French Open: Roger Federer becomes oldest man to reach 4th round at Roland GarrosRoger Federer also became the first player to contest 400 Grand Slam matches, marking the occasion in style with a straight-sets victory over Casper Ruud to reach the last 16 at Roland Garros.advertisement Next Reuters ParisMay 31, 2019UPDATED: May 31, 2019 22:06 IST Roger Federer celebrates winning his third round match of the French Open tennis tournament against Casper Ruud. (AP Photo)HIGHLIGHTSFederer had defeated Sonego and Oscar in the first two roundsFederer had made an exit in the first round itself in 1999 French Open as he lost to Pat RafterFederer is vying for his second French Open title 10 yearsRoger Federer eased past Norway’s Casper Ruud 6-3 6-1 7-6(10-8) on Friday to become the oldest male player to reach the fourth round at the French Open.Playing in his 400th Grand Slam match, the 37-year-old showed little mercy to his 20-year-old Norwegian opponent, whose father Christian reached the third round when Federer first played on the ‘terre battue’ of Roland Garros as a wild card entrant in 1999.Federer needed little more than an hour to pick up the first two sets, but a rare lapse in the Federer concentration allowed Ruud, ranked 63 in the world, to pick up an early break in the third set.The Swiss reeled the youngster back in, forcing the game to a tie-break where he squandered three match points before winning 10-8.As he signed autographs at the end, a female fan said: “Roger, I’ve never seen you sweat before, this is crazy.” Federer quipped back: “I know, I don’t know what’s going on, I must be getting old!”Federer was making his first appearance at Roland Garros since he reached the quarter-finals in 2015. He withdrew from the event in 2016 and missed the entire clay court season in 2017 and 2018 to focus on grass.Sounding relaxed in a post-match interview, Federer, one of tennis’ most elegant playmakers, praised his opponent’s tenacity – and his grunt-free ball-hitting.”He doesn’t make any noise. I love that,” he said.Federer is vying for his second French Open title 10 years after his first in 2009 and to set a record for the longest gap between winning a second title at a Grand Slam in the Open era. He will meet either French wild card Nicolas Mahut or Argentina’s Leonardo Mayer in the fourth round.advertisementAlso Read | French Open: Petra Martic knocks out 2nd seed Karolina PliskovaAlso Watch:For sports news, updates, live scores and cricket fixtures, log on to indiatoday.in/sports. Like us on Facebook or follow us on Twitter for Sports news, scores and updates.Get real-time alerts and all the news on your phone with the all-new India Today app. Download from Post your comment Do You Like This Story? Awesome! Now share the story Too bad. Tell us what you didn’t like in the comments Posted bySaurabh Kumar Tags :Follow French OpenFollow Roland GarrosFollow Roger Federer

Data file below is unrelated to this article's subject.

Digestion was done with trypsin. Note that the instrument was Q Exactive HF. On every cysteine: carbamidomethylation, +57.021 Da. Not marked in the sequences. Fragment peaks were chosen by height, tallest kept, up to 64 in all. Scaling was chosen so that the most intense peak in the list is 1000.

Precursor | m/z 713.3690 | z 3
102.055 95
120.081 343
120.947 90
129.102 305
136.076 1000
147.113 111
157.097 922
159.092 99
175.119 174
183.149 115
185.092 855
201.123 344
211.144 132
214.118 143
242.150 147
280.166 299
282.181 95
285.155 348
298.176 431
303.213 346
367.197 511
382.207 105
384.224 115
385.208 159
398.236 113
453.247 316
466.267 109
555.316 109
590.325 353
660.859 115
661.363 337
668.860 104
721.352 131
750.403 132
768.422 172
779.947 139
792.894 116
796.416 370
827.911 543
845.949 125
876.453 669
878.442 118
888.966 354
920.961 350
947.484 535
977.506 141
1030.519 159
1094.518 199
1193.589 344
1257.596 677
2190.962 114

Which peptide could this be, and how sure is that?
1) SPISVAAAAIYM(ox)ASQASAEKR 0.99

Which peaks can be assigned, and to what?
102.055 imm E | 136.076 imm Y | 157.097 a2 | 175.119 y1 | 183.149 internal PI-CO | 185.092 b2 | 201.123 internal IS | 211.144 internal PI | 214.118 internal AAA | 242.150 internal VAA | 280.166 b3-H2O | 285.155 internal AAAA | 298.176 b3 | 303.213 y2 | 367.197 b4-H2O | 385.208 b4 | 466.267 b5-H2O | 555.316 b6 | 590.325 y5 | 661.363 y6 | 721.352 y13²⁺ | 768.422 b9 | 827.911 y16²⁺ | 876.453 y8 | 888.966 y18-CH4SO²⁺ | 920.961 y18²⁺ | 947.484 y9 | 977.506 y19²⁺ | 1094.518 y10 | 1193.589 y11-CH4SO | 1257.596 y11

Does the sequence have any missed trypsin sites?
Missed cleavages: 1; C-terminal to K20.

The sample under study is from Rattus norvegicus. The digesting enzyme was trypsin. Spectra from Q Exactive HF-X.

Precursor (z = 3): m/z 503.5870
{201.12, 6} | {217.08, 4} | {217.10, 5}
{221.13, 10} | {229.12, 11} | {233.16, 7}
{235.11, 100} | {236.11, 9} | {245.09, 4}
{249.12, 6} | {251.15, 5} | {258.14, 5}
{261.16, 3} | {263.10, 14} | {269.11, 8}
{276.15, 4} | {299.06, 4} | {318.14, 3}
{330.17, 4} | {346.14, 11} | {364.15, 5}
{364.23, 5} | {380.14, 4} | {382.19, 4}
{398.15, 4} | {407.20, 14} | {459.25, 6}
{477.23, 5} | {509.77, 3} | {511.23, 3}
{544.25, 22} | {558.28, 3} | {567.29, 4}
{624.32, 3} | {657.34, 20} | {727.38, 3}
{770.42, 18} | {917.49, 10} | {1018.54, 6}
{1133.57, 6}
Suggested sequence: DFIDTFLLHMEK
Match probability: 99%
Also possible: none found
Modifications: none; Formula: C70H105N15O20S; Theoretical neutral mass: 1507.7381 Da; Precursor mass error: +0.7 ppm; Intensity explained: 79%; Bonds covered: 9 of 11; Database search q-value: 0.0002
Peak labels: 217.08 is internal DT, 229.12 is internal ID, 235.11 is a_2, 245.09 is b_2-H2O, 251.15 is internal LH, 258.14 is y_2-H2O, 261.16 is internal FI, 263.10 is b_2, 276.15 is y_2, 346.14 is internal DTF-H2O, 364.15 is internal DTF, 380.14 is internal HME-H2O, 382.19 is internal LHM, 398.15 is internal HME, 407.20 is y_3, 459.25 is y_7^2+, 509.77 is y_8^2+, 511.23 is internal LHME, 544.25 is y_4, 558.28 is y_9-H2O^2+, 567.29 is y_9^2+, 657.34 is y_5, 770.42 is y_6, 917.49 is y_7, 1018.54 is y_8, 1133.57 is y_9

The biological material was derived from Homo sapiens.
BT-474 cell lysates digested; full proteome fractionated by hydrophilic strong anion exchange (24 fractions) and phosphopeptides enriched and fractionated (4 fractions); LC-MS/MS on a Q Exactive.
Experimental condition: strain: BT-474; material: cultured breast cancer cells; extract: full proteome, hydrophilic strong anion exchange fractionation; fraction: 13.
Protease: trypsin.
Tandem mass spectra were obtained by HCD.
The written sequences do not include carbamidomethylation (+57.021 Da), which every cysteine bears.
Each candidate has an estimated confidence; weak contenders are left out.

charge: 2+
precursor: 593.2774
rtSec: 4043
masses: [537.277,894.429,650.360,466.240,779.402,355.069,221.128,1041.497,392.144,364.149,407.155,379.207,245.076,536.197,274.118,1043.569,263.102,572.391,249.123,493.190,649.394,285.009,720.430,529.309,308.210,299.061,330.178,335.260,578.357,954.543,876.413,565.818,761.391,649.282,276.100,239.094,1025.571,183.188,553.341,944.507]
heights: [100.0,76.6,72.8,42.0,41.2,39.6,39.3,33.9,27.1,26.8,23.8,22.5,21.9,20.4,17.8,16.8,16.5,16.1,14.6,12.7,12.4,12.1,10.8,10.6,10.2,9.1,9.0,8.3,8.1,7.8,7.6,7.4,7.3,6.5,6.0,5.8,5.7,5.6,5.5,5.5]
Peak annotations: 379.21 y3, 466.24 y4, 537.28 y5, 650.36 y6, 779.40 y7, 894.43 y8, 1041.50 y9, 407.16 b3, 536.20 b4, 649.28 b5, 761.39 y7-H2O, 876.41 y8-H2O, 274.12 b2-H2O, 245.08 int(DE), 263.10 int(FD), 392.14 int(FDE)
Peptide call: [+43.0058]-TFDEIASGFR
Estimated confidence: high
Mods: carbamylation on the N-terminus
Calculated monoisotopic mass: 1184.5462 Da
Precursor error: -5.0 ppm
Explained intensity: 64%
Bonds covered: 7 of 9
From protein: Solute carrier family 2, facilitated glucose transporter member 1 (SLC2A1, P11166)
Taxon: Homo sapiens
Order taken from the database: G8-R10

After dinner with Meleane, the couple made their final stop at Paradise Hotel in Ta’anea, which Dr Clark had stayed at during her trip.”As I slowly shut the door to room 115 [where she had stayed], I felt a strong sense of personal closure,” Mr Clark said.”We had followed Lisa’s footsteps though her diaries, we had seen what she wanted us to see, we had touched on her foreign experiences.” Want the best of The Telegraph direct to your email and WhatsApp? Sign up to our free twice-daily Front Page newsletter and new audio briefings. She told her father on her deathbed: “Dad, I don’t want to be forgotten.”The trip, from December 15, 2018 to January 17, 2019, saw Mr and Mrs Clark travel from Chandler’s Ford, Hants, to Macquarie Island near New Zealand to photograph rare Royal penguins, the New Zealand Northlands, and the Tongan Island of Vava’u, where the baby was delivered. Lisa holding baby MeleaneCredit:Solent News Writing about the delivery in her journal, Lisa said: “I went to the hospital and after a lot of waiting around I delivered my first baby and it weighed 9lb 12oz.”It was all a bit nerve wracking but I loved it. It was the mother’s eighth baby – she was 40 – and it was a little girl this time.”The lady was very proud though and even named her after me.”After a visit Ta’anea hospital where the child was born on January 28, 1997, a village resident recognised the mother from the Clark’s photograph and directed them to the family’s house.Mr Clark said that, after a halting introduction, they had managed to communicate with the Tongan family via one member who spoke English, eventually being introduced to the 21-year-old girl, who is now called Meleane. Roger Clark with Meleane, the baby girl delivered 21 years agoCredit:Solent News Dr Clark, who worked as an A&E consultant, was 26 when she was sent to train in Tonga by her London medical school in 1997, and wrote letters to her parents recommending places for them to stay. Lisa Clark in room 115 of the Paradise Hotel, TongaCredit:Solent News “We had to prove to them we were friendly and honest, and we ended up having a wonderful connection with Meleane and the family.” Meleane, who was delivered by Lisa Clark Credit:Solent News “I really felt very humbled to meet the family,” said Mr Clark. “I knew, for me, it was a really important moment and I wanted to make this girl feel special, but I thought about it from her angle – we were just some tourists with some loose connection to her. Parents who have travelled the world in memory of their late daughter have retraced her steps to Tonga to find the first baby she ever delivered.Roger and Lynette Clark, who are in their 70s, followed entries in the travel journal kept by their daughter Lisa, who died aged 40 of ovarian cancer in October 2012.In 2016, they travelled 8,000 miles to photograph the same breed of penguin that featured an old postcard from Lisa from her holiday in Australia, then made the trip a second time after realising they had captured the wrong bird.They have now completed a mission to meet the baby girl Lisa, a doctor, delivered 21 years ago during her medical training in Tonga. Armed with just a name and a picture of the mother and baby after the birth, Mr Clark spent a month trying to trace the girl before embarking on the month-long trip.He contacted genealogy experts, the hospital where the baby was delivered, the Ministry of Tourism in Tonga and the Tonga Registry Office, even posting on Facebook, before finally getting the name of the girl’s village, Ta’anea, from the Tonga High Commission in London.